Monday, December 31, 2012

Between Books - It's Kind of a Cute Story

It’s Kind of a Cute Story by Rolly Crump as told to Jeff Heimbuch is the sort of book that Disney fans love. Crump details his Disney career starting in animation, being assigned to WED in support of Disneyland, and beyond using his artistic expertise to help others build their dreams using his expertise. As Crump would say, it’s kind of a cute story!

Crump was a self –trained artist who left a job in a ceramics factory to become an inbetweener in 1952 at Disney. It was a leap of faith, with his salary half his ceramics pay. As an animator he worked on films such as 101 Dalmatians for which he animated the spots, lots and lots of spots. In 1959, Crump was tapped to join WED Enterprises as a designer. Amongst his early projects was the initial development of a haunted house attraction with Yale Gracey which would later become The Haunted Mansion years later. Another early contribution was design work on The Enchanted Tiki Room, including the preshow Tikis. Crump, like all Imagineers, was pulled off his assignments to contribute to the 1964 New York World Fair. His contributions included collaborating with Mary Blair in the design of it’s a small world for which Crump oversaw the construction of the “toys” used by the dolls. He would later oversee the installation of the attraction at Disneyland. In 1967, Crump would become the Supervising Art Director at Disneyland, helping to shape the park experience for guests. Crump would go on to help reconstruct the magic on the East Coast within the Magic Kingdom Park. He would leave Disney employment and lead his own design firm for projects such as Circus World, Knott’s Bear-y Tales at Knott’s Berry Farm, and an ocean center for famed ocean explorer Jacques Cousteau. Crump would return to Imagineering to assist with the design of EPCOT overseeing the Land pavilion and unused concepts for The Wonders of Life pavilion. These are just a few of the projects in Crump’s distinguished design career documented in this memoir.

Crump’s design work shines throughout the book. There are numerous color photos throughout the book that highlight Crump’s style. The non-Disney work helps demonstrate how Crump’s personal style emerges in attractions such as it’s a small world and The Enchanted Tiki Room. By seeing something of Crump’s design outside of a Disney context actually makes Crump’s touches more transparent. Crump’s fingerprints become clearer and key pieces have an owner and are no longer crafted by anonymous artists. Additionally, the non-Disney pieces show Crump’s whimsical side. These include a poster series that sarcastically pitch narcotics, a series that Walt Disney saw. As Crump noted, Walt Disney saw Crump’s sense of humor as crazy around the edges. And the reader is able through Crump’s art to see how Disney came to this opinion.

The second star of the text is the Disney personalities. First and foremost is Walt Disney. Crump admired Disney and his leadership abilities. Crump largely worked for WED because of Walt’s vision and he originally left Disney employment due to the loss of that leadership. The next standout personality is Dick Irvine. Crump discusses his personality conflicts with the head of WED in-depth. Crump’s assessments are honestly one sided, a fact that Crump acknowledges. It becomes clear that while Disney celebrated the crazy around the edges Imagineer, others like Irvine did not know how to manage him. The third personality that rises to the top is John Hench, whom Crump depicts as a strong willed, opinionated and giving mentor. Crump clearly worries that his depiction of run-ins with Hench could negatively color the reader’s opinion of this Imagineering legend and he takes special care to fully discuss their complex relationship.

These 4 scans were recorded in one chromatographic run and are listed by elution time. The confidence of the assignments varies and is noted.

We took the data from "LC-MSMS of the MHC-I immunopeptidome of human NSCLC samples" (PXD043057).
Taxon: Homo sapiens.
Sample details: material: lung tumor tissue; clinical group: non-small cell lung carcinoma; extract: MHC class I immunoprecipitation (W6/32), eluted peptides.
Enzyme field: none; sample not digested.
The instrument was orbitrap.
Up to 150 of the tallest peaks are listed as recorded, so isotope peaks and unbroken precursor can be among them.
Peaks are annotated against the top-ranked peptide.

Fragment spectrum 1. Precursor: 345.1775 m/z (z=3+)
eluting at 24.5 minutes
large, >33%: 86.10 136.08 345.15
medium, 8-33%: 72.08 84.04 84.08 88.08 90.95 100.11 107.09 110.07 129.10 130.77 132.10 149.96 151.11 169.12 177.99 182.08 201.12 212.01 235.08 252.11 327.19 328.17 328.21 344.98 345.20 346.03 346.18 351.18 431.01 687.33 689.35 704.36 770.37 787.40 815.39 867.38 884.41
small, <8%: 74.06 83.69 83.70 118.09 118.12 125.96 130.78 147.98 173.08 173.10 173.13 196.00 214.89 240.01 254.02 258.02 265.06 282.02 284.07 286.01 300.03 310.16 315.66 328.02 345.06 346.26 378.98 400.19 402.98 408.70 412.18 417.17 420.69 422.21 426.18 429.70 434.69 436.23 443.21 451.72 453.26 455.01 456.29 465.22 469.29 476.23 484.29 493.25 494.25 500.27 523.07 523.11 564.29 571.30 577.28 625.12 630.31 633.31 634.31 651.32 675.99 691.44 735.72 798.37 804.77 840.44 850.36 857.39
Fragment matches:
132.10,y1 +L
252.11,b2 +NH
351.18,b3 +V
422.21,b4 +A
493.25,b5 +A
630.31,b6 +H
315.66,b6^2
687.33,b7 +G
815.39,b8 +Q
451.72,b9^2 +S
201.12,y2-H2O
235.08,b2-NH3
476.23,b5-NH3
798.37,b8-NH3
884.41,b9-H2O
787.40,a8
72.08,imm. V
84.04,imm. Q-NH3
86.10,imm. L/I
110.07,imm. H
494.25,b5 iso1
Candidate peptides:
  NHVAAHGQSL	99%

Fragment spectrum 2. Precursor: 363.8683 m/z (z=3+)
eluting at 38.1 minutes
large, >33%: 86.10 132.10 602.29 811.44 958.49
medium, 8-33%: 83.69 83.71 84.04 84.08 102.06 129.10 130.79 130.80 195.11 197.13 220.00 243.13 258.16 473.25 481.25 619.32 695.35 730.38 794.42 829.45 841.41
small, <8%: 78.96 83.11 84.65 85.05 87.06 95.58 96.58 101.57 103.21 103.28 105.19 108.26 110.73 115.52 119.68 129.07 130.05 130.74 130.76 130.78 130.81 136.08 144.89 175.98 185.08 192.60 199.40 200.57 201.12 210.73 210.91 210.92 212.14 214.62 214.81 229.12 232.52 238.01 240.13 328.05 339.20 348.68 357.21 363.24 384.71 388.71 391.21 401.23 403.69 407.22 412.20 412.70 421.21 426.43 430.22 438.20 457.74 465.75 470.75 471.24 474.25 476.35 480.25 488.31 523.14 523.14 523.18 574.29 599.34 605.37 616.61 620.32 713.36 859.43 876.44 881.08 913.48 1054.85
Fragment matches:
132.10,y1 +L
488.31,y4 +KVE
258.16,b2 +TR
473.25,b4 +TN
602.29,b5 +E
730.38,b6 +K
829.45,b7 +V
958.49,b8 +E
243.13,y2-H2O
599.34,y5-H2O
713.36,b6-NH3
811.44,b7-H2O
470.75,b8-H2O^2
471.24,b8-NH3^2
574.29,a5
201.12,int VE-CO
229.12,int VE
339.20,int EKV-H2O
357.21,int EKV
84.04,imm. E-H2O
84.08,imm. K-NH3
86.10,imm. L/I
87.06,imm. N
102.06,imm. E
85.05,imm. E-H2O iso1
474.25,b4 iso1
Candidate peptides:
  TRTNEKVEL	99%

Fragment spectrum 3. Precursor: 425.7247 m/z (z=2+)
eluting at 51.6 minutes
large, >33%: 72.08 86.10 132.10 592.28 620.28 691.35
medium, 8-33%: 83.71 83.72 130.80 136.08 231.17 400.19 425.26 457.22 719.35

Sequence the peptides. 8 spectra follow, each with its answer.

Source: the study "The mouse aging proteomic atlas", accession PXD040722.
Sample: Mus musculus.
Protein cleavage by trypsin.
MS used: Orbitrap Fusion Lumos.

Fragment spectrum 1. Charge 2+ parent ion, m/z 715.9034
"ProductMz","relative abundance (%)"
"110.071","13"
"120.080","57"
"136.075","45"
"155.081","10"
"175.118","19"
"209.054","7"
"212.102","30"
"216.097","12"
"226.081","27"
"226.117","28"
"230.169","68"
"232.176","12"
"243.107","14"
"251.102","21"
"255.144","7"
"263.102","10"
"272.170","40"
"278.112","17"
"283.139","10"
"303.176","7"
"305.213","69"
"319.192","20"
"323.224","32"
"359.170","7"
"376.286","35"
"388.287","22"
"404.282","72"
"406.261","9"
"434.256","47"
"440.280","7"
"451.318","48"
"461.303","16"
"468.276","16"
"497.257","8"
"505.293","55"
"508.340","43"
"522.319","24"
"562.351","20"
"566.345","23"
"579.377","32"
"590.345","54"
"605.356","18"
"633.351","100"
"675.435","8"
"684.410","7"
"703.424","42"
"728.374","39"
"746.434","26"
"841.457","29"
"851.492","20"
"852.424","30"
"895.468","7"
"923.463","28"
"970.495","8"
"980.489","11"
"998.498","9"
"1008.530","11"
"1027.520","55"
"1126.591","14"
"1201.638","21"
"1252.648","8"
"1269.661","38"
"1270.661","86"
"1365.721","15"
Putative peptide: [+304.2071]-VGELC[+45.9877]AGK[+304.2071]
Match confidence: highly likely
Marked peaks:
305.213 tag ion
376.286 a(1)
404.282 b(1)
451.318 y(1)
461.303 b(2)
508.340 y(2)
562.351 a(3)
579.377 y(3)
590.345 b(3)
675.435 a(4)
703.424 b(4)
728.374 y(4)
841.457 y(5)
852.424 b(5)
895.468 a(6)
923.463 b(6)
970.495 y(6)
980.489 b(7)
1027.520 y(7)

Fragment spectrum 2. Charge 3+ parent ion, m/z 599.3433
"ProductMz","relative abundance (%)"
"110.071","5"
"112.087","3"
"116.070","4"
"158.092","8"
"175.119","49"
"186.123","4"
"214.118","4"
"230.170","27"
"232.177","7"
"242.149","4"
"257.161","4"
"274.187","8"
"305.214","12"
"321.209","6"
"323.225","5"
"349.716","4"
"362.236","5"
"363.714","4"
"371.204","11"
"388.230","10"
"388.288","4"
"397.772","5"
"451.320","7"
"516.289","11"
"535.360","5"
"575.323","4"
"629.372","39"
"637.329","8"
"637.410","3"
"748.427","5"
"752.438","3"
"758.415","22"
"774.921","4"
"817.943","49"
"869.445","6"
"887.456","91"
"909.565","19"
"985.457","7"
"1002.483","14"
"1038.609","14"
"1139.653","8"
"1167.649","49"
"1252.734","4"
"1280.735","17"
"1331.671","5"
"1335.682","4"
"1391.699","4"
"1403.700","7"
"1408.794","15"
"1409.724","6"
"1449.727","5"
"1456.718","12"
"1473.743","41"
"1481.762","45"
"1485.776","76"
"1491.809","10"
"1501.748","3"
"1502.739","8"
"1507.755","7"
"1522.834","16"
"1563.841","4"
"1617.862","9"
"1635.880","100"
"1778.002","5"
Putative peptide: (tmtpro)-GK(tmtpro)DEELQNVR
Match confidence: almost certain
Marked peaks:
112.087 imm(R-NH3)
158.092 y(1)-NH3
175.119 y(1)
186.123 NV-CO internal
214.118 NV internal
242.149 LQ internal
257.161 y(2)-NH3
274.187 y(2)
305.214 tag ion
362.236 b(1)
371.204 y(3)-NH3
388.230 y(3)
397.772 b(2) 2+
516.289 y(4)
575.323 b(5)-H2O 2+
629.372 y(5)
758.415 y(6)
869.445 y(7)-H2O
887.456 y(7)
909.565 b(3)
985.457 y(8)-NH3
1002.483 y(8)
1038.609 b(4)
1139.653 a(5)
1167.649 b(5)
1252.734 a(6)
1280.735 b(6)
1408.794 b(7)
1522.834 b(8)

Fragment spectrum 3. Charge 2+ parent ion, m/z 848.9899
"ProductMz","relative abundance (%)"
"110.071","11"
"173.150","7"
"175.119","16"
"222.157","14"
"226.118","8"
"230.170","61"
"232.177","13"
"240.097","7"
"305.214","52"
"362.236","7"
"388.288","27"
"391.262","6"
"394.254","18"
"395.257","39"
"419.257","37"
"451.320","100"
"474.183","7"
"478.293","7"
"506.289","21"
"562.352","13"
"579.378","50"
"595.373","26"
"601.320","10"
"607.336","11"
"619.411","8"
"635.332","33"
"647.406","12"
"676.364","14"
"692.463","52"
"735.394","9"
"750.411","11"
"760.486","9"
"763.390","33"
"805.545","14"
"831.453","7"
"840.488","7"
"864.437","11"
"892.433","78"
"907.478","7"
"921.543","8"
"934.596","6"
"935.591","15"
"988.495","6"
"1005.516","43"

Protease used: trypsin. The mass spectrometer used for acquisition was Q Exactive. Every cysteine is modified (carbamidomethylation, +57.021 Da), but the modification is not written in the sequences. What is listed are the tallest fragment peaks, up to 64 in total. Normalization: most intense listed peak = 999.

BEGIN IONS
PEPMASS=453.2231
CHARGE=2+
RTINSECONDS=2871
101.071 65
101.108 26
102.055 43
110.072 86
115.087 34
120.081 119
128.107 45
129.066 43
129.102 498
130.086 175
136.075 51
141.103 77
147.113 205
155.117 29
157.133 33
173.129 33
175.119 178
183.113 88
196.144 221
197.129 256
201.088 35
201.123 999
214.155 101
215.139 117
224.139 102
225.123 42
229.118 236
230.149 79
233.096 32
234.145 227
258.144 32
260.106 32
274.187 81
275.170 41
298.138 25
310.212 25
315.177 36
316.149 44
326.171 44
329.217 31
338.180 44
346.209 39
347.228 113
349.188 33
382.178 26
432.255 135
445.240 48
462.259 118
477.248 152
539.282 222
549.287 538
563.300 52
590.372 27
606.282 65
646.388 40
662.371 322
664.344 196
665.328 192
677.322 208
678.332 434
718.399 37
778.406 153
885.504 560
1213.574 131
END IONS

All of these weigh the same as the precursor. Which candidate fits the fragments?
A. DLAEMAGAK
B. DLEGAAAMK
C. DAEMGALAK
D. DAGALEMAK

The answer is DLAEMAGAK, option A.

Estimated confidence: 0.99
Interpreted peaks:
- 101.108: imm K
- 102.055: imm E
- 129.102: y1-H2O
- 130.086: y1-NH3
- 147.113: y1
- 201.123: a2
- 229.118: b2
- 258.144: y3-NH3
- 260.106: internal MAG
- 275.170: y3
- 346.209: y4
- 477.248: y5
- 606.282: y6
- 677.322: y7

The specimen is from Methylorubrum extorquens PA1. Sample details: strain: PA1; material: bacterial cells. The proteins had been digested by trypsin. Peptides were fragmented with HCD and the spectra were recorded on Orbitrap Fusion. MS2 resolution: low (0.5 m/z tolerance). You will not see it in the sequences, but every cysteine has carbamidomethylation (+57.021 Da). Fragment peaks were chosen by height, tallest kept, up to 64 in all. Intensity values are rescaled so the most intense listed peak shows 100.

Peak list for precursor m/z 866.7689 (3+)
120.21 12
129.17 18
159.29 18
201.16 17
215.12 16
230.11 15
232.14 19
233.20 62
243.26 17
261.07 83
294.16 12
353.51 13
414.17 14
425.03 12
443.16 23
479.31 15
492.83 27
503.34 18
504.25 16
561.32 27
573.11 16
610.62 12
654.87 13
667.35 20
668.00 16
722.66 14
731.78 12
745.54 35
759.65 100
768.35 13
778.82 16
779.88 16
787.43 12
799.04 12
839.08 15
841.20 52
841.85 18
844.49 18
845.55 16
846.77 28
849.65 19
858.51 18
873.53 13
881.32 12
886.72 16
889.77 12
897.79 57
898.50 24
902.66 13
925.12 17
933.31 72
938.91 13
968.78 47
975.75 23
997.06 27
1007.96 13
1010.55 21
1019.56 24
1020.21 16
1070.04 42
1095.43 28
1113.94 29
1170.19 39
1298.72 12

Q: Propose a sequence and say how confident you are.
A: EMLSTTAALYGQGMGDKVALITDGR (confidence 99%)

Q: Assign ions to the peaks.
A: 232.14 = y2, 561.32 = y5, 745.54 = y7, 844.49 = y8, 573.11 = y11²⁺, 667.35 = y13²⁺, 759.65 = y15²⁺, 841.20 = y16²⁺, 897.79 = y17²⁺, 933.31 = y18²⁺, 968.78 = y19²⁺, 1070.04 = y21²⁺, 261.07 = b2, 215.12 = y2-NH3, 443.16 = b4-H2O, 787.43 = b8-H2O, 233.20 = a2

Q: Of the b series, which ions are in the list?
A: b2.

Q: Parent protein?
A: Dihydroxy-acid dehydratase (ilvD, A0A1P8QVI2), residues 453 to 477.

The book overall is easy to read, and Crump is a sympathetic figure. The reader truly comes to enjoy Crump and his personality. I was surprised to find that the text is oversized, almost appearing to be a thick tabloid style magazine instead of a typically sized book. With the book being oversized and colorful, suiting Crump’s personality, the hardcover version would be a handsome addition to any Between Books library. The softcover is a good value for the price, especially when compared to other similar memoirs. Honestly, the best value may be the Kindle version which like another Bamboo Forest offering From Dreamer to Dreamfinder, is priced as a steal.

It’s Kind of a Cute Story is a Between Books library essential! There may be a large number of Disney themed books, but not many that provide a firsthand account of working with Walt Disney, John Hench, Mary Blair, Marc Davis and others. And of course, Crump is a legend in his own right and I deeply enjoyed reading his accounts working for Disney and other clients. It’s Kind of a Cute Story by Rolly Crump as told to Jeff Heimbuch is an informative and personal story of an Imagineering giant that any Disney fan will enjoy.

Review Copy Provided by Bamboo Forest Publishing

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